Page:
Trade deficit more than doubles, reserves fall 30.6% from peak

The trade deficit for the period January to November 2011 more than doubled, expanding 111.3 percent to US$ 8.8 billion from US$ 4.18 billion a year earlier, as export growth was outpaced by the growth of imports. Official reserves which stood at US$ 6.2 billion as at end November 2011, fell 30.6 percent, down from US$ 8.1 billion as at end July 2011, data released by the Central Bank yesterday (Jan. 25) showed.

Export earnings during this eleven month period grew 22.2 percent to US$ 9.58 billion. Tea export earnings grew 1.9 percent to US$ 1.34 billion and apparels grew 24.6 percent to US$ 3.8 billion. The import bill grew by 53.2 percent to US$ 18.4 billion. The petroleum bill grew 54 percent to US$ 4.1 billion.

"The trade deficit for the first eleven months of 2011 stood at US$ 8,835 million, a significant portion of which was on account of imports of infrastructure related to projects of the government that have been funded mainly by foreign loans. In that context, the total inflows to the government, including the proceeds of the International Sovereign Bond issue, amounted to US dollars 4,027 million, during the first eleven months of 2011," the Central Bank said releasing the External Sector Performance report for November 2011.

"During 2011, earnings from tourism grew at a healthy rate of 44.2 per cent to US$ 830 million in 2011 compared to 2010. The tourist arrivals in 2011 increased by 30.8 per cent to 855,975 compared to that of 2010. The cumulative inflows on account of workers’ remittances grew at 23.8 per cent to US$ 4,639 million for the first eleven months of 2011. The expansion in exports of services and increased workers’ remittances helped contain the impact of the trade deficit, thereby sharply reducing the deficit of the current account to approximately US$ 3,999 million for the first eleven months of 2011. Inflows on account of short-term foreign financing obtained by commercial banks and funds to be secured from abroad as Tier II capital of banks are expected to further strengthen inflows to the country, as noted by the fact that banks have already contracted US$ 490 million as short-term facilities extending up to one year. Meanwhile, several banks have also already negotiated Tier II capital which could potentially reach about US$ 1 billion this year.

"By end November 2011, gross official reserves, excluding Asian Clearing Union (ACU) balances, amounted to US$ 6,201 million. By end November 2011, total external reserves, which includes gross official reserves and foreign assets of commercial banks amounted to US$ 7,541 million. In terms of months of imports, gross official reserves and total external reserves by end November 2011 were equivalent to 3.8 months and 4.6 months, respectively," the Central Bank said.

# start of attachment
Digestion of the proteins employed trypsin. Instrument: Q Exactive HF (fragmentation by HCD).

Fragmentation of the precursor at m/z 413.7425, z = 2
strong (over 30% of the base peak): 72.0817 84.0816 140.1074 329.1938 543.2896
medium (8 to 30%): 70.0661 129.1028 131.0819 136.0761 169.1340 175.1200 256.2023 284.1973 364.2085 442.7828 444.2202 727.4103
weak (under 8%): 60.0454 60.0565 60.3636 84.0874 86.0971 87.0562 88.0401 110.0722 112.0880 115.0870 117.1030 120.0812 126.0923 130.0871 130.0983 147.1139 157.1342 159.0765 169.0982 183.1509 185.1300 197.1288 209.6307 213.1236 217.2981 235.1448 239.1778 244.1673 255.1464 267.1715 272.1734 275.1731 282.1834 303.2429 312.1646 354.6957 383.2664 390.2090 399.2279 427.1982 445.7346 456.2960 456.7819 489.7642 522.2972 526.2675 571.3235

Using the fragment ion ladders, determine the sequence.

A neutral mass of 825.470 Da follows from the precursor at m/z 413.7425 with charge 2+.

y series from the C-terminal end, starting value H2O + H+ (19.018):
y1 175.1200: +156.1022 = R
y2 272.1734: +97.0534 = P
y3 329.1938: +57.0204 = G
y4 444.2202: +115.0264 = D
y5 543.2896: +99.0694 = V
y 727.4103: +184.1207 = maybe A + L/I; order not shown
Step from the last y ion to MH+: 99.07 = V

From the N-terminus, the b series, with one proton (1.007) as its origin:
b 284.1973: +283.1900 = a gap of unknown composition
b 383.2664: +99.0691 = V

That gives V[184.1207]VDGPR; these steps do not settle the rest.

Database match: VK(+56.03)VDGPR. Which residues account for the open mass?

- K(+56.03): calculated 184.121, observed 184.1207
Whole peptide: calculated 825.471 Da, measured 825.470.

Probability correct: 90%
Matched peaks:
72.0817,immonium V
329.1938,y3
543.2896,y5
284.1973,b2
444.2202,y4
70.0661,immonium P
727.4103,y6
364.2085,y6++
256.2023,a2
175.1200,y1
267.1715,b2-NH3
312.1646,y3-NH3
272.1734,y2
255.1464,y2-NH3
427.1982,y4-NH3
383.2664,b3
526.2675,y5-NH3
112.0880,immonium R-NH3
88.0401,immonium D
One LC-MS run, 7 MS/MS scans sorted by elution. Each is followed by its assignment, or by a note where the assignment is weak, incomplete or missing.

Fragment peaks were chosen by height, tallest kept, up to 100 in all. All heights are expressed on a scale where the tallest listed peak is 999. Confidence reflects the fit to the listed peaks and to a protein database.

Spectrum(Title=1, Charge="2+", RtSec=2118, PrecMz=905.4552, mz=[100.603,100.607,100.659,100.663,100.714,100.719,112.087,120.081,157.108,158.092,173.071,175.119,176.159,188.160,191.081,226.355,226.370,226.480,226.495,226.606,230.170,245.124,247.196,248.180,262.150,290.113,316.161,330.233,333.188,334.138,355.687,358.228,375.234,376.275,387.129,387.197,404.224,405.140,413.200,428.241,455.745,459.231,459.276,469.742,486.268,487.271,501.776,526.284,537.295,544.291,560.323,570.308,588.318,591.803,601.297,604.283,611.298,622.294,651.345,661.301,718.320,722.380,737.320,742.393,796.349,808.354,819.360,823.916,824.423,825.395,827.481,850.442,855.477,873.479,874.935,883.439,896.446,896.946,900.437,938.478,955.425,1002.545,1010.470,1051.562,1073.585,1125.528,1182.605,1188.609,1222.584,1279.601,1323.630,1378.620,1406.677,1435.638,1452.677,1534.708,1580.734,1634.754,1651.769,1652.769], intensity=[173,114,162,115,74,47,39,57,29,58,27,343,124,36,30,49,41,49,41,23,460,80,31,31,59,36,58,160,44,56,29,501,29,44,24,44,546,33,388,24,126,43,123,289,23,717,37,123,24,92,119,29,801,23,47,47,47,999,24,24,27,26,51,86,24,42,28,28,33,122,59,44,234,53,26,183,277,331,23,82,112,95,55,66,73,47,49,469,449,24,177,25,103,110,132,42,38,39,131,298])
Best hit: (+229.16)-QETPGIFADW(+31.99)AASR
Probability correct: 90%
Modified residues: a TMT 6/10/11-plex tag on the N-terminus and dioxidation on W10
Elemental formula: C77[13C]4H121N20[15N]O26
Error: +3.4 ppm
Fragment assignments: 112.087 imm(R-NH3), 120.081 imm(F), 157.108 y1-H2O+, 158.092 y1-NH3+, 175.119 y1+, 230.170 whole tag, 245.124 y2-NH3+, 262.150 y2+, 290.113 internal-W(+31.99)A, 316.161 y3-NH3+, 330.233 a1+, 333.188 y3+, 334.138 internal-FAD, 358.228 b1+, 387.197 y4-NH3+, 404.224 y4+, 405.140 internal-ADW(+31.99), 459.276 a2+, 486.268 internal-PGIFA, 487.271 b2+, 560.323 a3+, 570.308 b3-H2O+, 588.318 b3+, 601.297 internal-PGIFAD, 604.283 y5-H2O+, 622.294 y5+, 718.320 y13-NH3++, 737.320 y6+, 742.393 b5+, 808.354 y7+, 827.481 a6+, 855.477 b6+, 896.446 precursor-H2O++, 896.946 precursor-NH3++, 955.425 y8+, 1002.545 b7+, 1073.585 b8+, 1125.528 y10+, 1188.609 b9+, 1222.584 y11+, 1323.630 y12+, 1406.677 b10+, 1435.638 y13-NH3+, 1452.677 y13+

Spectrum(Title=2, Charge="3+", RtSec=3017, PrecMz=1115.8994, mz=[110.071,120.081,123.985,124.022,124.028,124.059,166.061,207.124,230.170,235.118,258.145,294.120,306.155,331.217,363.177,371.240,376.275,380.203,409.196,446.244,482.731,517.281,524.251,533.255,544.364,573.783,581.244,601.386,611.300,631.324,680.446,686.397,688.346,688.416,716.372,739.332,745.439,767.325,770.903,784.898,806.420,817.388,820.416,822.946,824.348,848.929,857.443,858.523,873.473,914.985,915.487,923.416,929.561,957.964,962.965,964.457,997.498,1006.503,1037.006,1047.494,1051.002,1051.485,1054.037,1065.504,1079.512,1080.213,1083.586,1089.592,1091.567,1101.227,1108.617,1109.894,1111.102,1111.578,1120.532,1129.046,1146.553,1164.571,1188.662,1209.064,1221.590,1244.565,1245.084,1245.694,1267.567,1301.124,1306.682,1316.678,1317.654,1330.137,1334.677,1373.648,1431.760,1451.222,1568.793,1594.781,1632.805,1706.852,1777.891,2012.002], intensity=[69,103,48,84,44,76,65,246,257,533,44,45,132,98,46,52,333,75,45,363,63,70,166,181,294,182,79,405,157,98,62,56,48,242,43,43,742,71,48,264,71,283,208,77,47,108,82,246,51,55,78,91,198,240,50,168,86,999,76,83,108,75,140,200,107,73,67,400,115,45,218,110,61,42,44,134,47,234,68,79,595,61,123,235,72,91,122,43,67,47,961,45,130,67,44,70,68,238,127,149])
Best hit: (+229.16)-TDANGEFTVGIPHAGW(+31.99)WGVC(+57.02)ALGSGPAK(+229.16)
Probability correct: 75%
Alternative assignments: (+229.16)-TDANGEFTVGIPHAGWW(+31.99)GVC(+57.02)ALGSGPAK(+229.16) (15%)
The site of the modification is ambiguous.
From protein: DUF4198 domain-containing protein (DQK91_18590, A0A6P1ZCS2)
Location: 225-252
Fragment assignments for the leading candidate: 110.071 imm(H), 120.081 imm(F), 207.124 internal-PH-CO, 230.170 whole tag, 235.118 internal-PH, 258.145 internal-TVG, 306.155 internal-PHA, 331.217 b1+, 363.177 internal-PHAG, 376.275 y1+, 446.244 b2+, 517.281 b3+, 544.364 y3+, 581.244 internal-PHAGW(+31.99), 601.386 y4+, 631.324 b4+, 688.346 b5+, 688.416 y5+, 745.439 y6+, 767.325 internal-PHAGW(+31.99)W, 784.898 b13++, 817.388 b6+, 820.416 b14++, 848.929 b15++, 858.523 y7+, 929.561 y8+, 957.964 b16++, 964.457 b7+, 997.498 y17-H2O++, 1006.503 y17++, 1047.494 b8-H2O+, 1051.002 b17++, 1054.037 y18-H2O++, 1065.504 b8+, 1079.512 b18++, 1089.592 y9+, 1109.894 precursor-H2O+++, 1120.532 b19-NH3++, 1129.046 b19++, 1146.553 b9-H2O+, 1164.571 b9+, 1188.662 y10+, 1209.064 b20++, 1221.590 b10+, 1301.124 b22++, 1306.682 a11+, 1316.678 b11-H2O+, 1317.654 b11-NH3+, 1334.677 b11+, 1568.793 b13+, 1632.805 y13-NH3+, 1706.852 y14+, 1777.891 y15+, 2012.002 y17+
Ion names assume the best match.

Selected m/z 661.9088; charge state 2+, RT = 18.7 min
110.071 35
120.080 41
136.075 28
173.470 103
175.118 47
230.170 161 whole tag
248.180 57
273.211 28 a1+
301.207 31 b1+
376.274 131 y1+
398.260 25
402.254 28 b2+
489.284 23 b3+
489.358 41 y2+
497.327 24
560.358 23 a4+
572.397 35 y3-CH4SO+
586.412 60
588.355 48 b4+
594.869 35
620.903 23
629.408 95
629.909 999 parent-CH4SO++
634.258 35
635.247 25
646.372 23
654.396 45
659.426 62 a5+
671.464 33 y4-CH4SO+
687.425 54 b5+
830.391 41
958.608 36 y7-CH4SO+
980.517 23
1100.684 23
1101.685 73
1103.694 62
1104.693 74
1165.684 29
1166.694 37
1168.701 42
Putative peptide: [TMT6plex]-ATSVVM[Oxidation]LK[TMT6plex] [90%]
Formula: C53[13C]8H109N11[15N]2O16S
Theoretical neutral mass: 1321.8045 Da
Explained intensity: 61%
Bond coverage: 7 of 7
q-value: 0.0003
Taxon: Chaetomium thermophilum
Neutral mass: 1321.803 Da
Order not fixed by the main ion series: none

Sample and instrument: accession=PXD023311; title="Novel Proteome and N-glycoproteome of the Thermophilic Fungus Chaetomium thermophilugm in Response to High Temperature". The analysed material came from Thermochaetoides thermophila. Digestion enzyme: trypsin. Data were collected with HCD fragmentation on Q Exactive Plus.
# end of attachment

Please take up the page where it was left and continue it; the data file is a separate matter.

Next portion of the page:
"Expenditure on imports in November 2011 was mainly driven by increases in imports of intermediate and investment goods. The intermediate goods imports increased year-on-year by 81.1 per cent, led by petroleum, textiles and clothing and fertiliser imports. The import expenditure on petroleum increased mainly due to higher average import price of crude oil of US$ 113 per barrel in November 2011 compared to US$ 84.85 per barrel for the corresponding month of 2010. Fertiliser imports grew in terms of both prices and volumes, by 326 per cent and 99.9 per cent, year-on-year, respectively, and the sharp increase of volume were mainly due to expansion of fertiliser subsidy to cover all crops. Expenditure on imports of investment goods increased substantially by 91.9 per cent while the non-food consumable imports increased by 48.2 per cent, year-on-year, in November 2011.

"In cumulative terms, for the first eleven months of 2011, earnings from exports increased by 22.2 per cent to US$ 9,581 million while the expenditure on imports, driven by substantial increase in investment goods and the sharp increase in price and volume of petroleum imports, increased by 53.2 per cent to US$ 18,417 million, compared with the corresponding period of 2010. In addition, gold and motor vehicle imports contributed to the overall increase in import expenditure. The gold imports increased more than six fold to US$ 553 million while the expenditure on imports of motor vehicle almost doubled to US $ 913 million during the first eleven months of 2011, compared with the same period of 2010," the Central Bank said.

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